The brown line doesn't run on the same tracks as the Purple line in the loop. Except for the switching station in the NW portion of the loop I find the above ground L to be very user friendly.

Oh, I should have been more specific... It will free up the inner track space in the Loop for Orange line trains and it will free up the Ravenswood tracks from The Mart to Sedgwick.

Chicago3rd Jul 7, 2010 2:48 AM

Quote:

Originally Posted by jpIllInoIs (Post 4901874)
Oh, I should have been more specific... It will free up the inner track space in the Loop for Orange line trains and it will free up the Ravenswood tracks from The Mart to Sedgwick.

From the Mart to Belmont the Brownline and Purple line are the same and treated so by the riders. Doesn't matter between the Mart and Sedgwick which train you take.

Good point with the Orange line.

OhioGuy Jul 7, 2010 3:06 AM

Quote:

Originally Posted by Chicago3rd (Post 4902959)
From the Mart to Belmont the Brownline and Purple line are the same and treated so by the riders. Doesn't matter between the Mart and Sedgwick which train you take.

Good point with the Orange line.

Is there a great need for more frequent orange line service to/from the loop?

Mr Downtown Jul 7, 2010 2:05 PM

Quote:

Originally Posted by Chicago3rd (Post 4902959)
Doesn't matter between the Mart and Sedgwick which train you take.

It matters if you're headed to Randolph/Wabash or Washington/Wells. One will be 12 minutes faster than the other.

VivaLFuego Jul 7, 2010 3:21 PM

In theory, Orange could be removed from the Loop altogether, with the new "Purple" line operating Linden-95th and the new "Red" operating Howard-Midway, or vice versa (the decision would best be made by looking at how the overall cycle times and peak demand patterns impact the vehicle requirement). This would also mitigate or eliminate the need for track and signal work at the 13th incline to support a terminal short-turning operation without interfering with the Green Line up above.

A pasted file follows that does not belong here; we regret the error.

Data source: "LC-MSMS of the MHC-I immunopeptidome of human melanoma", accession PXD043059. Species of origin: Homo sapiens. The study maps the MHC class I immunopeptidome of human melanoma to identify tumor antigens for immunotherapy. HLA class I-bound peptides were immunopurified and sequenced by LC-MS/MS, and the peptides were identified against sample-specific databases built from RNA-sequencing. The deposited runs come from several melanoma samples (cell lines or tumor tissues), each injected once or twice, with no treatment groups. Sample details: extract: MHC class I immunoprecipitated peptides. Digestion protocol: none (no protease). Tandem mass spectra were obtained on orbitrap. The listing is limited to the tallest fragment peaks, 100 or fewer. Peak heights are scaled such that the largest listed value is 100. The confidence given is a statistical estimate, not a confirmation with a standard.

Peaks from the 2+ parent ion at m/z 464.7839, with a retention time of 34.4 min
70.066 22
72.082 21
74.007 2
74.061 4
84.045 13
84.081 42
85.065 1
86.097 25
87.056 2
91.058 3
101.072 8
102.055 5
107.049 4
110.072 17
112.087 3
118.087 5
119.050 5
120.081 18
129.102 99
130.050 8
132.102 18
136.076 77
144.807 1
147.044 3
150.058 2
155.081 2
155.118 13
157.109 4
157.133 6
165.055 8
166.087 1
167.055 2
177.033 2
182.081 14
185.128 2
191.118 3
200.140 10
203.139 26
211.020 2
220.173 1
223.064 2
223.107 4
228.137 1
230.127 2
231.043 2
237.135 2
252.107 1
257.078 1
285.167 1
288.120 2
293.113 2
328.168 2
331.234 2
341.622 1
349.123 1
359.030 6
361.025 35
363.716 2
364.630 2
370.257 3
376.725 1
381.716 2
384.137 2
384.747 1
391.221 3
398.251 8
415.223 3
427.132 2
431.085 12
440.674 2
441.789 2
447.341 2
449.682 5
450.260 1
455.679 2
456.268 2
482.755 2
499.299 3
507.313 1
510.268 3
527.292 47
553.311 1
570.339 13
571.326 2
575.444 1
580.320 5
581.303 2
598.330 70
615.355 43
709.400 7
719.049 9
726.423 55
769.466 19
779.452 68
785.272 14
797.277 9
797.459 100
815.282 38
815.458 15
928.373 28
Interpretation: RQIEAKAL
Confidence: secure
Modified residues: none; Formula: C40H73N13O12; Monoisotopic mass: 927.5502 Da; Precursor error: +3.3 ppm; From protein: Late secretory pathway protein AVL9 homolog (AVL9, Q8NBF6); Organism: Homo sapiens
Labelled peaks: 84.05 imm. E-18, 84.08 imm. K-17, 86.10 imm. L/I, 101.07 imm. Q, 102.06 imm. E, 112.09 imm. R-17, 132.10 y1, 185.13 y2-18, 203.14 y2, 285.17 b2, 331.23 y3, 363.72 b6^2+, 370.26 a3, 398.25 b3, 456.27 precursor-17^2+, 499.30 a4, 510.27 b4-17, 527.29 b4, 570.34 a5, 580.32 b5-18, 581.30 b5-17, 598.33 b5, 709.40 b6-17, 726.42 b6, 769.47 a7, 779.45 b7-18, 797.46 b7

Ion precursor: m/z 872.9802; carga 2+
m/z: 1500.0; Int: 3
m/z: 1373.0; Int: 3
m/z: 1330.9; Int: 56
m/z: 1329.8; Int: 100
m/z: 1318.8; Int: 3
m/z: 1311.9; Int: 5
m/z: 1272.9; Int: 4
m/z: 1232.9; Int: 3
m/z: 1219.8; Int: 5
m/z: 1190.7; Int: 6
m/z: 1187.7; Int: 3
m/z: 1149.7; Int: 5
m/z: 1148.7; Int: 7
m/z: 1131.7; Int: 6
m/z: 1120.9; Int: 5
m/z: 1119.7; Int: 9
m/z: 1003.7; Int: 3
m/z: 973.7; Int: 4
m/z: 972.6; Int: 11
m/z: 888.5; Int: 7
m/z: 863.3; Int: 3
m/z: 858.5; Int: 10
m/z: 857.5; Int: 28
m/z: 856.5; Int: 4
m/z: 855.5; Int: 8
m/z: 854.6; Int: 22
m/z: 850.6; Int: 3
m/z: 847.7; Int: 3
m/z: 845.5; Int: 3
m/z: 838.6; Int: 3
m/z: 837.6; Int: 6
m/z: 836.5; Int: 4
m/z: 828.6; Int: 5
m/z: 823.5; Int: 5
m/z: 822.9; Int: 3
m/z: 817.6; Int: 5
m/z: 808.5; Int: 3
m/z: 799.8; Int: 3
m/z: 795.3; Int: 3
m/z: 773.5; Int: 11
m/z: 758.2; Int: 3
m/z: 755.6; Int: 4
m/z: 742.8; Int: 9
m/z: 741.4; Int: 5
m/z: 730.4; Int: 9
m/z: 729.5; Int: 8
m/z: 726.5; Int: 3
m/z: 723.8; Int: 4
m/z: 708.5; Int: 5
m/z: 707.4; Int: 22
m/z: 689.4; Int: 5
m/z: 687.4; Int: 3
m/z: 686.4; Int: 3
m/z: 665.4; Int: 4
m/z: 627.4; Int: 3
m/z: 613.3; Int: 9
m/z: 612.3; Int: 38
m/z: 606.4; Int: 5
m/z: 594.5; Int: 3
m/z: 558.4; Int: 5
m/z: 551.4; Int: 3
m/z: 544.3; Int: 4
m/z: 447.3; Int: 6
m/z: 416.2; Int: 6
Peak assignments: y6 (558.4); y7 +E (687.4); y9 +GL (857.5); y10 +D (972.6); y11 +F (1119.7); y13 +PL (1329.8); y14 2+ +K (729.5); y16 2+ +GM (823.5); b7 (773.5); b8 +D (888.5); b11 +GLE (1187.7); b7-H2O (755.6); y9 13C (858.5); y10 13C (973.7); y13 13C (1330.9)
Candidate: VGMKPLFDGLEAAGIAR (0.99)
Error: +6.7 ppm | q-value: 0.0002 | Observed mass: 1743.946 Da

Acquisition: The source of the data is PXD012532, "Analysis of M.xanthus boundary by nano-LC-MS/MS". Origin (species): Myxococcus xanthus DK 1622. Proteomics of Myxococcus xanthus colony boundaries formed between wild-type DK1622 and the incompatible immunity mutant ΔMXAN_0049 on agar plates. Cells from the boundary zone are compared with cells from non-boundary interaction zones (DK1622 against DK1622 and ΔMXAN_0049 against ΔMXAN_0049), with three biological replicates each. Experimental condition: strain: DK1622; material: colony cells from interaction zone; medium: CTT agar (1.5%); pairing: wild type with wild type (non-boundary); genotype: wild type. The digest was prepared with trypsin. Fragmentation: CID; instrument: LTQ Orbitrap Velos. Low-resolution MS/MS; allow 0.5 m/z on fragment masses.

However, there are several issues. Firstly, this would only be operable and cost efficient if the service level on both the Dan Ryan branch and at local stations north of Belmont were reduced from their current levels (despite service on the "trunk" between Belmont-Roosevelt being increased), which makes it highly unlikely politically. Secondly, there is the consideration that Purple Line stations can only accommodate 6-car trains.

Chicago3rd Jul 7, 2010 7:30 PM

Quote:

Originally Posted by Mr Downtown (Post 4903356)
It matters if you're headed to Randolph/Wabash or Washington/Wells. One will be 12 minutes faster than the other.

The point was directed at the two specific points mentioned by the person I was responding to...between the Mart and Segdwick.

I concur totally with you about which side of the loop one will end up at. That is why many transfer between the brown and purple at the Mart as the L heads into the loop. But when I hit Belmont from the north the red line and want the elevated around the loop I will take which ever line comes first the brown or purple at Belmont and ride it to the Mart then change at the Mart depending on what side of the loop I wanted to end up on.